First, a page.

In 1969, Patrick Wheary was a 26-year-old United States Navy pilot flying a single engine-jet fighter attack aircraft, the A-7 Corsair II, off the USS Enterprise during the Vietnam War. For the first time, he talks about the weapon introduced to him at the time—the cluster bomb—and what he did with them. In his words:
My fellow Navy aviators and I loved flying, and an assignment to an aircraft carrier required extremely high aviation skills. We regarded our assignments as an honor, although we faced difficult and dangerous missions 24/7. We were highly trained and focused. Flying was our life.
Our missions took us over South and North Vietnam, and sometimes over Laos. Our mission was to intercept North Vietnamese Regular Army forces and transports advancing to South Vietnam along the Ho Chi Minh Trail. These forces were attacking U.S. and ARVN (Army of the Republic of Vietnam) personnel in the South.
Onboard the aircraft carrier where we were based, we were introduced to a new type of weapon known as a cluster bomb. Unlike other bombs, cluster bombs are filled with smaller bomblets that disperse over a wide area. I assumed at the time that if they didn’t find a target, the bomblets would disarm or self-destruct after a few weeks. At age 26, facing death on a daily basis, I didn’t have much reason to consider the potential long-term impact of these weapons. Perhaps I was naïve.
It wasn’t until much later that I learned about the long-term persistence of cluster bombs. They don’t all explode on impact, and they may last for decades.
Unfortunately, there are still millions of them left in Laos. Today, a totally innocent person, just walking through the jungle, may lose an arm or a leg—even their life—to a cluster bomb. And they do.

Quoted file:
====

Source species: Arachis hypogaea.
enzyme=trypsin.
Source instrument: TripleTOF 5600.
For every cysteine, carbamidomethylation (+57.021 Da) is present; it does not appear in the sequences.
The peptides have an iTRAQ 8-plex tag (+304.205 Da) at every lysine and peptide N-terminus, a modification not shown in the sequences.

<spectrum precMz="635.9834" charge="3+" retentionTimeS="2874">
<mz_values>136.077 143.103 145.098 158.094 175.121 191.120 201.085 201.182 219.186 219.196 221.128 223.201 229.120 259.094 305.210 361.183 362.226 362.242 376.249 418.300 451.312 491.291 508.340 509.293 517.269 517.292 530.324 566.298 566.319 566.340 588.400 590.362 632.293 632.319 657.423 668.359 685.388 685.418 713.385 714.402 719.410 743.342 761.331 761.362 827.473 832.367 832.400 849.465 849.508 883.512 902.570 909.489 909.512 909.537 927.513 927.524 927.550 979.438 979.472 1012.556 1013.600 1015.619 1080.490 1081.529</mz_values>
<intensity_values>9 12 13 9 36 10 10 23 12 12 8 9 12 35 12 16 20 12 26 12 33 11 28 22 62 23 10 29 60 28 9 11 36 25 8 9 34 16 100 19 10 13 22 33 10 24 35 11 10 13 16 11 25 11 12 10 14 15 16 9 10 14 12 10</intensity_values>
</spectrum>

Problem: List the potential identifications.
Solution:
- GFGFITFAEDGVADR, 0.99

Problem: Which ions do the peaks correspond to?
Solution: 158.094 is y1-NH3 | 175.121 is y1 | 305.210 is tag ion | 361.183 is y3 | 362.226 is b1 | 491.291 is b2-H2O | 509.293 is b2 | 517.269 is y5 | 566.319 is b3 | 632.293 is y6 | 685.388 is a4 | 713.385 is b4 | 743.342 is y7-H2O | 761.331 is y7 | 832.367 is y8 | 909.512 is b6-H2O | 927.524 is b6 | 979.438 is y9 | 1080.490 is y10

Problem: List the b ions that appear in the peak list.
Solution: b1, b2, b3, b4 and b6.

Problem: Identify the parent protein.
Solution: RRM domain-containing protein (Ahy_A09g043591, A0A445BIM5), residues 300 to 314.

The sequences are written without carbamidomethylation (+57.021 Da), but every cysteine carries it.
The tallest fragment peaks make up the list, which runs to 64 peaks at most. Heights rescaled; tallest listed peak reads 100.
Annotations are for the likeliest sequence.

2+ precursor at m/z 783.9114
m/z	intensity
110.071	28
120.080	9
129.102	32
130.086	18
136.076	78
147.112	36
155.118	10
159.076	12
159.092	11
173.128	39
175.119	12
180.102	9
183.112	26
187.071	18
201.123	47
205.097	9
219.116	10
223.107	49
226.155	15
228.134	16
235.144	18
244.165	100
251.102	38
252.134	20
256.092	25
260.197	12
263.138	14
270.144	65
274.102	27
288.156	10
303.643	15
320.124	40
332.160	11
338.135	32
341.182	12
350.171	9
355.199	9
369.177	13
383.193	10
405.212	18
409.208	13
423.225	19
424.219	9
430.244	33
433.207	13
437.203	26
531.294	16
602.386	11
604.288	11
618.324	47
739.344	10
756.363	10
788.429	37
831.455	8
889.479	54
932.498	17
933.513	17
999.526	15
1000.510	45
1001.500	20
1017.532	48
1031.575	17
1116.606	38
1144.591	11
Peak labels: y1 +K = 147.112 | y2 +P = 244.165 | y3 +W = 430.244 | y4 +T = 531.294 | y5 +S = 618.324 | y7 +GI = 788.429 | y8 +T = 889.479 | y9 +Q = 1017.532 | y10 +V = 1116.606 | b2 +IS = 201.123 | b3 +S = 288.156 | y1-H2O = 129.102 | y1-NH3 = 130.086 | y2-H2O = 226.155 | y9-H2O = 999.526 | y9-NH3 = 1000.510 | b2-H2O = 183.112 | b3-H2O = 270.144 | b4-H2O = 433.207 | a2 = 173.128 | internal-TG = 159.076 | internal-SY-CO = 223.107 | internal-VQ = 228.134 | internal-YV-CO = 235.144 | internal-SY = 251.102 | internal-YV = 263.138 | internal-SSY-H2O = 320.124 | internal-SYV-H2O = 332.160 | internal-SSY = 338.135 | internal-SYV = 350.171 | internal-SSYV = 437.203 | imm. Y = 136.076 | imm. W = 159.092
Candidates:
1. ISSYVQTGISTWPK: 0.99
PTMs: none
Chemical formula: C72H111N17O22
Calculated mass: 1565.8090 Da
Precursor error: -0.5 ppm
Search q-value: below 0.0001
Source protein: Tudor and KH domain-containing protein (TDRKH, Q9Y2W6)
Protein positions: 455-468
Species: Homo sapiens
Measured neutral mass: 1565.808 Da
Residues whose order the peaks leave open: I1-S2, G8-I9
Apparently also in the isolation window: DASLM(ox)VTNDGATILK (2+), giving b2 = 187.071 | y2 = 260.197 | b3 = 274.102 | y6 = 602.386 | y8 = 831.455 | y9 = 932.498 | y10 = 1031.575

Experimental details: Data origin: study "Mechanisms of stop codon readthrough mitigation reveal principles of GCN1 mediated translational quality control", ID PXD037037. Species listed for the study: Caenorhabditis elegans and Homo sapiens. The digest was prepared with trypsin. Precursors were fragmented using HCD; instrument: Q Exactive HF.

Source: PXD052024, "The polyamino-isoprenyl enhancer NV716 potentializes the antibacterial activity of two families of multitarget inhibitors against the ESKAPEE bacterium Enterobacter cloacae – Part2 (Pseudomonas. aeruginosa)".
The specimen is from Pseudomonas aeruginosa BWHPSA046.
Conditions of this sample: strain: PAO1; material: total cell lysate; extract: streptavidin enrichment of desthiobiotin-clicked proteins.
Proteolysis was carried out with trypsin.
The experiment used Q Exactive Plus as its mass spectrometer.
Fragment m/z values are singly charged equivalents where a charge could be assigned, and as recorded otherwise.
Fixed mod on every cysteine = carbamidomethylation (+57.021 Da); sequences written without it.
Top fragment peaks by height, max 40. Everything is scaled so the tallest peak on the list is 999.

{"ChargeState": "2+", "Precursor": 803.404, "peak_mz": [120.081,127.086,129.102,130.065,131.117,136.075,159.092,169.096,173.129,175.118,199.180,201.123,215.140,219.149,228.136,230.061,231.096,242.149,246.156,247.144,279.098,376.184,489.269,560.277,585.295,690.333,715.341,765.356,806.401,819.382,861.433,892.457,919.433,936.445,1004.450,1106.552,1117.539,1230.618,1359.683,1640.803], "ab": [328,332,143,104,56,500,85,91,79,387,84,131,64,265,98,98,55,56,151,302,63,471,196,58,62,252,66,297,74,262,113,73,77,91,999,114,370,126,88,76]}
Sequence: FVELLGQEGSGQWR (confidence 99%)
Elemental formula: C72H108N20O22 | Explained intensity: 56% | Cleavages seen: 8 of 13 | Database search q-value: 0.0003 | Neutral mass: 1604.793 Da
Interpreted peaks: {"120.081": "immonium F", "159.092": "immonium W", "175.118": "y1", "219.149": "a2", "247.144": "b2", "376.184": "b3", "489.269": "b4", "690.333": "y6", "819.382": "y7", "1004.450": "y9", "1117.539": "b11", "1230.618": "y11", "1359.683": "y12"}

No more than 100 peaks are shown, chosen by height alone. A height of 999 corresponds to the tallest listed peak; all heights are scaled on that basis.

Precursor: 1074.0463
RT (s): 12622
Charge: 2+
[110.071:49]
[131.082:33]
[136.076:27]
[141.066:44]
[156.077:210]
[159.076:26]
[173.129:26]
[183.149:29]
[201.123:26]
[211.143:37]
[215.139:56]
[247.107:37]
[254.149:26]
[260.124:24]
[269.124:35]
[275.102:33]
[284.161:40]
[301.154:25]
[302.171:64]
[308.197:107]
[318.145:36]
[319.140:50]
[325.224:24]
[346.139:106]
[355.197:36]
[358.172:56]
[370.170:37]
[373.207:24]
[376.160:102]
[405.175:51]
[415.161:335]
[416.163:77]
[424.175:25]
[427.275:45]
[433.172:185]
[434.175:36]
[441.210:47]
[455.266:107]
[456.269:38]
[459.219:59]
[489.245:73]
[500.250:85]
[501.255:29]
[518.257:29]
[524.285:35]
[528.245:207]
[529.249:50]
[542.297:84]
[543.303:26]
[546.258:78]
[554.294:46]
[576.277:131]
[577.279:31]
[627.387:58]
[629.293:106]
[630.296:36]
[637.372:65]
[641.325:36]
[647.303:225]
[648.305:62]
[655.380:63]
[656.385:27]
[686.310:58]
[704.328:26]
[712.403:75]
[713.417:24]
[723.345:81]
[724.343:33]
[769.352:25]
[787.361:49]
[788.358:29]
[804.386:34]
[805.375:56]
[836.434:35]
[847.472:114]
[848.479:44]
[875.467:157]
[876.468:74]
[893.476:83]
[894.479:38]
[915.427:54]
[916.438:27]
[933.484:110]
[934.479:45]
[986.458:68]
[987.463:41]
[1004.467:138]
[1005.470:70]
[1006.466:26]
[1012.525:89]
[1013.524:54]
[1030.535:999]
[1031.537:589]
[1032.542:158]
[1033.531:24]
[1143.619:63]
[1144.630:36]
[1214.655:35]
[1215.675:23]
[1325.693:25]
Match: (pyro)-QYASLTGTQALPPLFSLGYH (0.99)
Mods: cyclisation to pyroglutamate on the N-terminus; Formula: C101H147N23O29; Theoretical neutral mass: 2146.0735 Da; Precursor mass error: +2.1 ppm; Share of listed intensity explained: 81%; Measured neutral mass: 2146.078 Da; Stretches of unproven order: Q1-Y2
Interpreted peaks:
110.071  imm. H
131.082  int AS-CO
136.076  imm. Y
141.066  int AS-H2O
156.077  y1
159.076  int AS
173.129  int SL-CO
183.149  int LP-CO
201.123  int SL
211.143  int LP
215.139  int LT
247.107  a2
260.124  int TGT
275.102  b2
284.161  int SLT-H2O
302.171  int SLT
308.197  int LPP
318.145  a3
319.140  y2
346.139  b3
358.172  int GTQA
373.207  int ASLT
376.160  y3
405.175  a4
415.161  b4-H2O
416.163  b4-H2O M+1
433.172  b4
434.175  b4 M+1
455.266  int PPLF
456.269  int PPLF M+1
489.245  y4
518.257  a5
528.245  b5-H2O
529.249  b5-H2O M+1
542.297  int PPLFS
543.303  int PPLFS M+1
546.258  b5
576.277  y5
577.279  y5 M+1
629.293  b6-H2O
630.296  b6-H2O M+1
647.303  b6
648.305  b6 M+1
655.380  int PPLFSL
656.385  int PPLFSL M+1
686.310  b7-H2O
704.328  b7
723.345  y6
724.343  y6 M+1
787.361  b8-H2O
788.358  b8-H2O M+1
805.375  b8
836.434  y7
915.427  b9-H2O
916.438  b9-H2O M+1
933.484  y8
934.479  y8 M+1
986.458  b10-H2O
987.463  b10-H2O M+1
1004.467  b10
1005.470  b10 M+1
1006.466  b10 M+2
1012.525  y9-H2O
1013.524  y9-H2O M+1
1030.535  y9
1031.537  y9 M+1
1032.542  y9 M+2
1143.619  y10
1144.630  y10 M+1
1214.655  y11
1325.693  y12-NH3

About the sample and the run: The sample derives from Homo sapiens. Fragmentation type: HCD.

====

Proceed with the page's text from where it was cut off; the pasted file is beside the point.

Recently I returned to Vietnam and Laos as a volunteer teacher. The people I met literally wrapped their arms around me as a new friend—they did not see me as a former enemy. But the evidence of war was still very present. I met about a dozen people in Laos who had lost limbs after stepping on cluster bombs and they were indeed struggling.
It is finally time for me to speak out, raise awareness about the explosive cluster bombs we left in Laos, and do something for these injured Laotians.
That’s why I became a Handicap International donor.
Since 1983, Handicap International has worked to clear cluster bombs and other explosives in Laos, and provide support to victims. The organization also supports advocates who speak out against cluster bombs and argue for a universal ban on the weapon.
This week marks the 50th anniversary of the first “official” bombing of Laos. It’s time to bring the people of Laos the peace they deserve.